post #14 of 21

There are differences you will notice

[quote=Sailor]I'm an intermediate skiier with ambitions to get better.... Given my experience and ambitions, could I really tell the difference between (different) skis (I'm interested in)?

The simple answer is: YES. You really WILL be able to tell the differences between a number of different skis....BUT the only way to do it is to spend at least half a day DEMOing several different candidates.

Demoing can be quite eye-opening. Regardless of anything you read on this board or elsewhere, there is a fascinating and simple truth about skiing - we're all slightly different from one another - and one person's 'ideal' or 'perfect' ski may not be the ideal or perfect ski for the next person.

And, even though you may be an aspiring and evolving intermediate, if you spend time skiing different skis, you WILL notice differences. It helps to be skiing in good conditions; if it's freezing cold and there's an ice storm and you can't see anything then it may be harder to distinguish subtle differences between the way one ski handles for you and another. But - if you spend the time doing it ... I think you will be surprised. Try to be open-minded as you are demo-ing.

In my own demo experience, at different times - and different skiing abilities - I've had remarkable experiences ... where I spent the day skiing a bunch of different skis which were *supposed* to be good or great (according to experts) but which didn't work well with my (at the time) skiing style or abilities - and then, suddenly, you demo that one RIGHT pair of skis (right model, right length, right tune - a lot of things have to 'come together' unfortunately) - and all of a sudden you are blown away by how great that particular ski is skiing for you. You get elated, you get feelings of euphoria and power - like you can do anything - like the skis are magic - and, believe me, those are discoveries you can only make by actually SKIING different skis.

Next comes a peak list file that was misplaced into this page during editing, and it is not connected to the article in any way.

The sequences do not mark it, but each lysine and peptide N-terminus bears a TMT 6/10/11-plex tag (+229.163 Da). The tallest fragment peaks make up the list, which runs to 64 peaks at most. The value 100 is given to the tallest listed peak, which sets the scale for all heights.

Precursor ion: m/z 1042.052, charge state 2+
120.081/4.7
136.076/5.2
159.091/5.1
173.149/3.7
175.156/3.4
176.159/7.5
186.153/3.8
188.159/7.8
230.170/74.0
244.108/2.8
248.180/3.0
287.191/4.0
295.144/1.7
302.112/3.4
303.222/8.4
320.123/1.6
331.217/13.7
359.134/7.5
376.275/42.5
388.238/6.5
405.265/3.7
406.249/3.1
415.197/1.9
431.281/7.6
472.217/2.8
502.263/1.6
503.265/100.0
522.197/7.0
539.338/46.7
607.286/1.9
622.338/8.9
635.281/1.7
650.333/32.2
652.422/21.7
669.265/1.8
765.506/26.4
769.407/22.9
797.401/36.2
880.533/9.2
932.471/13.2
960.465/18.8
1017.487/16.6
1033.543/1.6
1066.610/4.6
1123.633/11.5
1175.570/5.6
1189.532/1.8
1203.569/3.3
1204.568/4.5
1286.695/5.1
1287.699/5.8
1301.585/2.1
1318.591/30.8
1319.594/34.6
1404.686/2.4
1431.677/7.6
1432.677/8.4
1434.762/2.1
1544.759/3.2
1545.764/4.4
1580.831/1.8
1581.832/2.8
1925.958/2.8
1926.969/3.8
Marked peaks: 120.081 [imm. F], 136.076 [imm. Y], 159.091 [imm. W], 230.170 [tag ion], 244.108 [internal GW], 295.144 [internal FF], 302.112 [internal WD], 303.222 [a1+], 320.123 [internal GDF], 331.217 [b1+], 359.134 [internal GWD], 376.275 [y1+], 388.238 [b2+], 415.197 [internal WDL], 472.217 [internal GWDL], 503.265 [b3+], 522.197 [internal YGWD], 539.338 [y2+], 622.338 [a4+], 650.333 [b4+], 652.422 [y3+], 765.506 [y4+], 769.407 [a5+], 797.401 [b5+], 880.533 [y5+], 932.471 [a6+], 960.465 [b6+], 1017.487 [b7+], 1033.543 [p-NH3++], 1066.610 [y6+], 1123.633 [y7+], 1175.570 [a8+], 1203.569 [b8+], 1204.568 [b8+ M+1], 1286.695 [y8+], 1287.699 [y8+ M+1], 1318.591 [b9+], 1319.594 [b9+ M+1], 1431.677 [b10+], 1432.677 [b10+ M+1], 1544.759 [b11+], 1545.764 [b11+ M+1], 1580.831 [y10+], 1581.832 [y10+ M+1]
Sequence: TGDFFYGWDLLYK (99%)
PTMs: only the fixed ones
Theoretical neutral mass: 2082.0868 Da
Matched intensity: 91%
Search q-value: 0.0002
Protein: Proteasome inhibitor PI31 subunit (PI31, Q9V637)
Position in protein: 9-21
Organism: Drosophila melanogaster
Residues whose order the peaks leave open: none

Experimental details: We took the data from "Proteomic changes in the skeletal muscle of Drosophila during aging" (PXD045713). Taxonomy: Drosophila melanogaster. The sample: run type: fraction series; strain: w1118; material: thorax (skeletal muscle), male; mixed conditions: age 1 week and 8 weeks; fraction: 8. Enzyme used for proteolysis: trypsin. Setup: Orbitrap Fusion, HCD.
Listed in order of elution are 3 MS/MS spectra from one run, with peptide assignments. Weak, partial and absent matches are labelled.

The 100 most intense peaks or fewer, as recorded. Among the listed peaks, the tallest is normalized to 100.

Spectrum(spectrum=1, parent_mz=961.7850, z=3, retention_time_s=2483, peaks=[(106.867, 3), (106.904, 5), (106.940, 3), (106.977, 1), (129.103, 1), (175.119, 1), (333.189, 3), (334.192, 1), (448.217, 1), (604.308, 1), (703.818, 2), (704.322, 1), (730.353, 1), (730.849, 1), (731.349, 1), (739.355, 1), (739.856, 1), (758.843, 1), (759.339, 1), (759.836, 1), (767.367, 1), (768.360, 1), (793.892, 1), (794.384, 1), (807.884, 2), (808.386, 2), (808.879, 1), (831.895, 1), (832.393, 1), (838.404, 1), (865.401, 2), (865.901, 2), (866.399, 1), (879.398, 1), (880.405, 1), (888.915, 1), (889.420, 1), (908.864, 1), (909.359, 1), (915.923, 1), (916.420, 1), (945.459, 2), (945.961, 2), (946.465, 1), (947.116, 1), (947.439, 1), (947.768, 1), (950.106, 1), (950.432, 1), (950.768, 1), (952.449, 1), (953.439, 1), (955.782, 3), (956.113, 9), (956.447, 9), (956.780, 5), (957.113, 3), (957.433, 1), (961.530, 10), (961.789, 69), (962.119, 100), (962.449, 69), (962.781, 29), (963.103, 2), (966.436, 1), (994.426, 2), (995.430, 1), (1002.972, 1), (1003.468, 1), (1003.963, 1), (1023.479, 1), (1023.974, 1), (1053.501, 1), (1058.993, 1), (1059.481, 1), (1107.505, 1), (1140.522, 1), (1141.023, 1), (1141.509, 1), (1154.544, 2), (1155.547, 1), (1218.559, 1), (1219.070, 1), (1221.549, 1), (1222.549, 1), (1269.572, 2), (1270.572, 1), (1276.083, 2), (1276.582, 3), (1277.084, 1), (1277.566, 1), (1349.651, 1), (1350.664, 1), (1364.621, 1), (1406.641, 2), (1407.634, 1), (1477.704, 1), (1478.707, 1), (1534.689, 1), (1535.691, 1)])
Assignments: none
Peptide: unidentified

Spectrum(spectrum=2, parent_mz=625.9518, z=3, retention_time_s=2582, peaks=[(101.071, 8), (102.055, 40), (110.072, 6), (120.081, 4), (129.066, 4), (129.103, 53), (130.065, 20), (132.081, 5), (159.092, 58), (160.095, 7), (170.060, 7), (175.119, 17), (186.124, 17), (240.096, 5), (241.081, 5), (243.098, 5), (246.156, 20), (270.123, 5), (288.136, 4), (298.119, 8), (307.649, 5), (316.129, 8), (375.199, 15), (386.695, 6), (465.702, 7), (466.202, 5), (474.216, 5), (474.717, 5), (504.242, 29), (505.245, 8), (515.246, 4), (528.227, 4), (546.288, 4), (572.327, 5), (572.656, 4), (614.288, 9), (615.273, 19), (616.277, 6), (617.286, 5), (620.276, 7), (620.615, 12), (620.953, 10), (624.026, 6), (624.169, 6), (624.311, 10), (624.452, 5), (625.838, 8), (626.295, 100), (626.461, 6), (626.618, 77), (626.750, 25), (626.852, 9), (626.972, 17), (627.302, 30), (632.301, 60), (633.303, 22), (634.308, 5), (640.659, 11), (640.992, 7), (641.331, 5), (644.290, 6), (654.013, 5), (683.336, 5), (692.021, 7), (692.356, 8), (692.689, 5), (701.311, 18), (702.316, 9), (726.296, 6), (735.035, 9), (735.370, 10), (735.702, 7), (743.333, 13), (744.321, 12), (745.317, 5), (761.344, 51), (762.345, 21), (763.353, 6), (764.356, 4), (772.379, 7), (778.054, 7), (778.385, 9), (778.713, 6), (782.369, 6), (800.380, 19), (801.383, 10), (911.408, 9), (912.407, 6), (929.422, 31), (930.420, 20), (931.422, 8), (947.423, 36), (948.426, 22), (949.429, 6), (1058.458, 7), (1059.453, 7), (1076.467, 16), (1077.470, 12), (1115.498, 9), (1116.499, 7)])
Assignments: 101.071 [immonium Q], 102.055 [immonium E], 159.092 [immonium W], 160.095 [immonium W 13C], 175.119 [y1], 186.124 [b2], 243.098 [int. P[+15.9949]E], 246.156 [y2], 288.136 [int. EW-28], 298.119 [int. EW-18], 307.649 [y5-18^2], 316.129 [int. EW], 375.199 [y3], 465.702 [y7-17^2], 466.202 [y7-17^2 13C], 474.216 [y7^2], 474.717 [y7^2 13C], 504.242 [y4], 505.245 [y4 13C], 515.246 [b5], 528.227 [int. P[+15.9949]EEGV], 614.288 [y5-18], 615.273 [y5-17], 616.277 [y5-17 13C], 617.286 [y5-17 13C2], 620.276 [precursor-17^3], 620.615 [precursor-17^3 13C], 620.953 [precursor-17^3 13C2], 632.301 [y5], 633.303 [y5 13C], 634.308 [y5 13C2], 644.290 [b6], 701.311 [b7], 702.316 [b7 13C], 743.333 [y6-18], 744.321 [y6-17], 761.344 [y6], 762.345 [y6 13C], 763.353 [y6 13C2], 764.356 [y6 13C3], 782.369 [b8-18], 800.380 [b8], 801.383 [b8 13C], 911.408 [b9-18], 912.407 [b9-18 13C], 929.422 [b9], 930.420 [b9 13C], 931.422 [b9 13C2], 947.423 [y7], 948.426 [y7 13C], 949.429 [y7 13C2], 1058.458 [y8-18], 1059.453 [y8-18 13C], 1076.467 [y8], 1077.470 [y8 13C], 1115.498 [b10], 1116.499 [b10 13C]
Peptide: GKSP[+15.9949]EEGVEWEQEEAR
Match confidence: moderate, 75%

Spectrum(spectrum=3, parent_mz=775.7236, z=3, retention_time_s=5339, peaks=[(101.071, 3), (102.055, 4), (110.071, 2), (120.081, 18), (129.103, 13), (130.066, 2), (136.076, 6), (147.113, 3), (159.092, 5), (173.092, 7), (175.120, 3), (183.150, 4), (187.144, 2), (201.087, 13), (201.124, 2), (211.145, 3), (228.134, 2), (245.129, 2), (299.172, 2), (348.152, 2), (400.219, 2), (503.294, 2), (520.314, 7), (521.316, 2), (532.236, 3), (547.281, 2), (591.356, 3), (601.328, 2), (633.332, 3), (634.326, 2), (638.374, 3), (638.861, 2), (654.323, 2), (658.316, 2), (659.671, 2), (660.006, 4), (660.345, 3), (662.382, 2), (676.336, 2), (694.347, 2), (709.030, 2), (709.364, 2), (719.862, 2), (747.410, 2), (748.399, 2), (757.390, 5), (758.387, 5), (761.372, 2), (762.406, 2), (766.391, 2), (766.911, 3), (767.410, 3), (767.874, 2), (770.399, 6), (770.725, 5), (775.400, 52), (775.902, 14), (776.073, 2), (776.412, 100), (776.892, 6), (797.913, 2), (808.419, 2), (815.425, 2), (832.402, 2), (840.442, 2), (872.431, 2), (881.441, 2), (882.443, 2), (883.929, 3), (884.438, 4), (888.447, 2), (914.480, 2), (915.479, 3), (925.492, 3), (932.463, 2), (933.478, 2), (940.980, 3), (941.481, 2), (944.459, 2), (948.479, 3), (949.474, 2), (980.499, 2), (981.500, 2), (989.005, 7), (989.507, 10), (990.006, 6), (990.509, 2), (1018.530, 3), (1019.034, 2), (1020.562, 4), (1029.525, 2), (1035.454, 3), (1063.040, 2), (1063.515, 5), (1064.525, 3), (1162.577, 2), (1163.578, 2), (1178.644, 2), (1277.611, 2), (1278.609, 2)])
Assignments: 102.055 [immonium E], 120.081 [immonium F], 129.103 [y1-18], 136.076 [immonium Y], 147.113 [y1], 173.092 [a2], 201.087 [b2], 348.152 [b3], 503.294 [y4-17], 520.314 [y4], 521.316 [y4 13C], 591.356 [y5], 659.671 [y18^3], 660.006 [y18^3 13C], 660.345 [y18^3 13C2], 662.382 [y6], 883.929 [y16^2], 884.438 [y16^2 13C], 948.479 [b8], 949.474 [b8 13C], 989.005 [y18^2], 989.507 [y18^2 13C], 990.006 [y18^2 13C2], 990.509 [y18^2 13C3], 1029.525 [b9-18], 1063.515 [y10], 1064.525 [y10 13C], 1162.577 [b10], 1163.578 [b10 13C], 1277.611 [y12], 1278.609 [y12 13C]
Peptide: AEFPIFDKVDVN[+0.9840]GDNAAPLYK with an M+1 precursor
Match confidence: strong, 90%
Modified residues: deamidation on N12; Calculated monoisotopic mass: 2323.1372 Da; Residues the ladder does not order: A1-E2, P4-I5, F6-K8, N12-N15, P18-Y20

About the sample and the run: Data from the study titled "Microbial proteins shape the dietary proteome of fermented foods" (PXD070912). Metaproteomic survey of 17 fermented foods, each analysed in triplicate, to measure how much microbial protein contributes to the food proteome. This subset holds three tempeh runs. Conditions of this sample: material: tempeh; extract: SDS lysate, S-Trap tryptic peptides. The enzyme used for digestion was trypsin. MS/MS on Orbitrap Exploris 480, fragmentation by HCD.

Good luck.
Miguel
post #15 of 21
Quote:
Originally Posted by Sailor
could I really tell the difference between such skis?
Sometimes not only there is a notible diff between two diff models, the same exact ski can give a totally diff feel after a tune, especially on a higher end ski. That had happened to my B1 recently.
post #16 of 21
Demo, demo, demo! You need to find a ski that fits your skiing personality, and your weight and ability. After sking over 40 years I have gotten pretty good at doing this for myself from reading multiple reviews of the same ski, but as an intermedite it is not likely that you have a sufficent knowledge base to make much sense out of the incredible amount of industry info and hype without trying the skis.

"Intermediate" skis have a softer flex and have tips that are torisonally softer, which makes them easy to initiate a turn on packed snow, and more forgiviing. The problem is that when you take a ski like that into crud or deeper snow, the soft tip is easily deflected making it squirrely. The soft flex makes it chatter and refuse to hold an edge on hard snow or going fast. Bottom line is that intermediate skis are designed to ski slow on packed runs.

If you want to advance to skiing faster and in more varied snow conditions you need a little stiffer ski (flex and torsionally), but such a ski will not be quite as easy to turn when going slow. When demoing more advanced skis you will notice that they seem a little sluggish until you get them up to a certain speed, and then they "turn on" once you are putting enough energy into them. Some of these skis will return that energy ("snap"), and others will absorb it ("dampening"). You need to find a ski that reacts in a way that suits your skills and style of skiing. So demo, demo, demo.
post #17 of 21
Quote:
Originally Posted by Sailor